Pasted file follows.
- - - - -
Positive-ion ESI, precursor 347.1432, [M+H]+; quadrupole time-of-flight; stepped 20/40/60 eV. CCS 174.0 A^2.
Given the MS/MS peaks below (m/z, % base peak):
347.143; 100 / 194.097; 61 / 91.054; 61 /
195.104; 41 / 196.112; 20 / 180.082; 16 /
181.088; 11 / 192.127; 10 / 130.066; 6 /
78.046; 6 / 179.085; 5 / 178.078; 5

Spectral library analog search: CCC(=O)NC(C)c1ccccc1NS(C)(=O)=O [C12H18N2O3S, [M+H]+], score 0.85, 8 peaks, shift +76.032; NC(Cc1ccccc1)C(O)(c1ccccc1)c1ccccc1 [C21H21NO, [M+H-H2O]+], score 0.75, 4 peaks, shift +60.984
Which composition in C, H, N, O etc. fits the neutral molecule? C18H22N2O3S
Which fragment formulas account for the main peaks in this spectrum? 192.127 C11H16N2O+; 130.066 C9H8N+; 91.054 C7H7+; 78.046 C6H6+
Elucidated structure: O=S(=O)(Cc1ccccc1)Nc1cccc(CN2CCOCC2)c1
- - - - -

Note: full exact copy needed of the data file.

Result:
Positive-ion ESI, precursor 347.1432, [M+H]+; quadrupole time-of-flight; stepped 20/40/60 eV. CCS 174.0 A^2.
Given the MS/MS peaks below (m/z, % base peak):
347.143; 100 / 194.097; 61 / 91.054; 61 /
195.104; 41 / 196.112; 20 / 180.082; 16 /
181.088; 11 / 192.127; 10 / 130.066; 6 /
78.046; 6 / 179.085; 5 / 178.078; 5

Spectral library analog search: CCC(=O)NC(C)c1ccccc1NS(C)(=O)=O [C12H18N2O3S, [M+H]+], score 0.85, 8 peaks, shift +76.032; NC(Cc1ccccc1)C(O)(c1ccccc1)c1ccccc1 [C21H21NO, [M+H-H2O]+], score 0.75, 4 peaks, shift +60.984
Which composition in C, H, N, O etc. fits the neutral molecule? C18H22N2O3S
Which fragment formulas account for the main peaks in this spectrum? 192.127 C11H16N2O+; 130.066 C9H8N+; 91.054 C7H7+; 78.046 C6H6+
Elucidated structure: O=S(=O)(Cc1ccccc1)Nc1cccc(CN2CCOCC2)c1